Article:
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In April, 2007, Nick was a handsome, intelligent, witty and too charming for his own good kid. He was two months away from graduating high school with honors, enrolled in the Army National Guard and accepted at the University of Utah when he was diagnosed with stage four Alveolar Rhabdomyosarcoma in his right sinus. He approached it as any 18-year old would – the “bring it on” and “Cowboy Up” attitude. I approached it as any mother would – cursing and sobbing in the shower. He never, ever discussed statistics during his treatment, though I was told privately his chances of surviving were less than 10%. Instead, he and his friends would marvel while looking at his brain MRI results, thinking it confirmed just how uneducated they thought Nick was! These same friends spent countless hours with him at the hospital during the long nights; they laughed, they cried, they were there.
He finished up his first year of excruciating treatment (6’3” weighing 125 lbs) and was considered no evidence of disease (NED). Soon after, I was given a link to this cool website for young adult cancer programs called First Descents. I relayed the information to Nick and next thing I knew, he was on a flight to Kalispell, Montana. One week later, in July, 2008, a vibrant and enthusiastic young man came home. Something was different. He was strong, relaxed, hopeful, and he LOVED his nickname, “Nickname”. He found a new type of healing in God’s playground – on the river, the rocks, and the trails.
It was on this FD trip that he first met Brad Ludden and Corey Nielson. Their genuine interest in him as a person, not a cancer victim, is what solidified their friendship. At the same time, the physical challenge of kayaking cleared his chemo-fogged mind, and having a community of other young adults dealing with cancer and sharing their stories was surprisingly refreshing. The environment allowed him the space to be completely open and vulnerable, while finding his strength and humor again.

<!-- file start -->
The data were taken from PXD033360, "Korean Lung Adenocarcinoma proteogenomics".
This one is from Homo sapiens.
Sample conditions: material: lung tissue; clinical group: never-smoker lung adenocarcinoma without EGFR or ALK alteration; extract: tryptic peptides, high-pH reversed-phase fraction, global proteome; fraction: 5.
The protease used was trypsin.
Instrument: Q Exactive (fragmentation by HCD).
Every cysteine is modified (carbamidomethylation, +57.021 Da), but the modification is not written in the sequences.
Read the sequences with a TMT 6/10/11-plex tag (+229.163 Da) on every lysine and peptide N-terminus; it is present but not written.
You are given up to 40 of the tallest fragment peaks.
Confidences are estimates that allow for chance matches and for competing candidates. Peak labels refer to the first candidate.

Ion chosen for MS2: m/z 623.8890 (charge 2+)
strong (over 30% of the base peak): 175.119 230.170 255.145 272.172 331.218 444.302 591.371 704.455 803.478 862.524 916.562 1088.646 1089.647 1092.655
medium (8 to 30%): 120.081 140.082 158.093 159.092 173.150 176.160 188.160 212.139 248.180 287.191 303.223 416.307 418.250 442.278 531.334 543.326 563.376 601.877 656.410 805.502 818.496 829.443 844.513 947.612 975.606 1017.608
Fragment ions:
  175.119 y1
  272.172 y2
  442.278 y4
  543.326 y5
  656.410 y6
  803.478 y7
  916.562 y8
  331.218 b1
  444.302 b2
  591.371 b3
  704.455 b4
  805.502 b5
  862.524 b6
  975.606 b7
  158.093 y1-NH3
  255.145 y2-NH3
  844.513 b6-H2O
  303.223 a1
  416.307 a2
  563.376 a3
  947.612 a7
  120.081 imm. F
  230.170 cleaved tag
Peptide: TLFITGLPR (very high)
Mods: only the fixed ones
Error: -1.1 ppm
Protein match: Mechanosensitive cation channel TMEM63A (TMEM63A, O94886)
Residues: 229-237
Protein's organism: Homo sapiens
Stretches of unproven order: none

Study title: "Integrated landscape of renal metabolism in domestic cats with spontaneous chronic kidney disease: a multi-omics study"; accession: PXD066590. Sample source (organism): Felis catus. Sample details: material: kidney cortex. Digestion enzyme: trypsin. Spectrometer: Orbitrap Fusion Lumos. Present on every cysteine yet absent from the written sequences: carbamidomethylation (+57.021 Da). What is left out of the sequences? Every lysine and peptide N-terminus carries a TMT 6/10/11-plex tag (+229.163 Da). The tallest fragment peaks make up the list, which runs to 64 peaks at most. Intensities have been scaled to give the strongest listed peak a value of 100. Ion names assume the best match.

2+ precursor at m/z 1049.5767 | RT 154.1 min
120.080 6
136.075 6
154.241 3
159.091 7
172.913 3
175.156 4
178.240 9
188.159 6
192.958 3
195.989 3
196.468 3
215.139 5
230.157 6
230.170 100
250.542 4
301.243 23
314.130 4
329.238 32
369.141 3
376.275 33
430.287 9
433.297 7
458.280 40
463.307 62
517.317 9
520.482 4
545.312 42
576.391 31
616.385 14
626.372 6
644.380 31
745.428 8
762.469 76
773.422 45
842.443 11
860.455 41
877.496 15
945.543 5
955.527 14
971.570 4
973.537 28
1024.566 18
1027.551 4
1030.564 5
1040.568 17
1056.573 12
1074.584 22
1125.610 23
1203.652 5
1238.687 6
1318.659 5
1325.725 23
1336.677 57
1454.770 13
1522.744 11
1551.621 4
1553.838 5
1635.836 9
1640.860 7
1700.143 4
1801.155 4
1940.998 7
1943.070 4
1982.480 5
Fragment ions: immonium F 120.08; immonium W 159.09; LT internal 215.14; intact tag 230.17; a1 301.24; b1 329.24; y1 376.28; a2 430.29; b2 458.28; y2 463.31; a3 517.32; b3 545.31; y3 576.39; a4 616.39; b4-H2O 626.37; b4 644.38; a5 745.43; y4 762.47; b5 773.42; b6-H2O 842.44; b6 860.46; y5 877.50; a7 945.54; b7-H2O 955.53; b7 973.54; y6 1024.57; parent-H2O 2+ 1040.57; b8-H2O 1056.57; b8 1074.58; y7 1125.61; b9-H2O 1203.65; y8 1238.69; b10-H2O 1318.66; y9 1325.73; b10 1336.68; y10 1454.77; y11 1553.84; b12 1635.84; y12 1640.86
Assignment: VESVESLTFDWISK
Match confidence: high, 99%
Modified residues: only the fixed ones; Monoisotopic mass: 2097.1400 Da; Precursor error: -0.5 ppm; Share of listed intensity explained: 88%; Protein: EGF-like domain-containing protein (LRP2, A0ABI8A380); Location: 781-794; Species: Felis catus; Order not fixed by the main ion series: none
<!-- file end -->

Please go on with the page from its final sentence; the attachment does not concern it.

When he came home, Nick told stories for hours of his experiences at his first program, smiling and animated throughout the entire time. He finished up by saying, “Mom, we have to do something to raise money for FD; more young people like me need to have this opportunity!” After some clever brainstorming, Nick’s idea for Wacky Warriors was born. WACKY stands for Warriors Against Cancer in Kids & Young-adults.
Nick had three goals for Wacky:
With this philosophy in mind, Nick began developing Wacky Warriors, and staying connected to FD. His relationship with Brad also continued to grow, even when Nick’s cancer returned and his condition began to worsen. Brad took Nick under his wing for some more adventures outside FD. Nick could barely contain his excitement for being included with the “cool guys”, even though he was certain his end was imminent on one particular kayaking trip… Nick respected and admired Brad tremendously. Brad took on the role of Nick’s big brother, opening up Nick’s eyes to the majestic adventures Mother Nature has to offer, reminding him just how fun life is while minimizing cancer’s grip on his body. And Nick never got tired of ribbing Brad about his Bachelor of the Year award. Never. (*I’m including this because Nick told me to.)
Then, something very interesting happened in January, 2010. Nick’s scans were clear, but he decided to stop additional chemo. It was just too hard on him. He went ahead with a clinical trial and when I asked him why, he said, “Because I want to have one more good summer. I’ve got to make sure I get out on an FD program again.” That summer, he attended his third program. It was another “best week ever,” although he knew he had relapsed again on his last day there. His doctors scheduled his new treatment plan to help him get through the next few months and he used every ounce of resilience left in him to make it to his fourth FD adventure, a week of climbing, in April, 2011. With critically low platelets, unstable white and red cell counts and fatigue that was off the charts, he wouldn’t be deterred. He embraced his last adventure and died peacefully 6 weeks later, his kayak paddle and 4 baci bracelets laid to rest with him.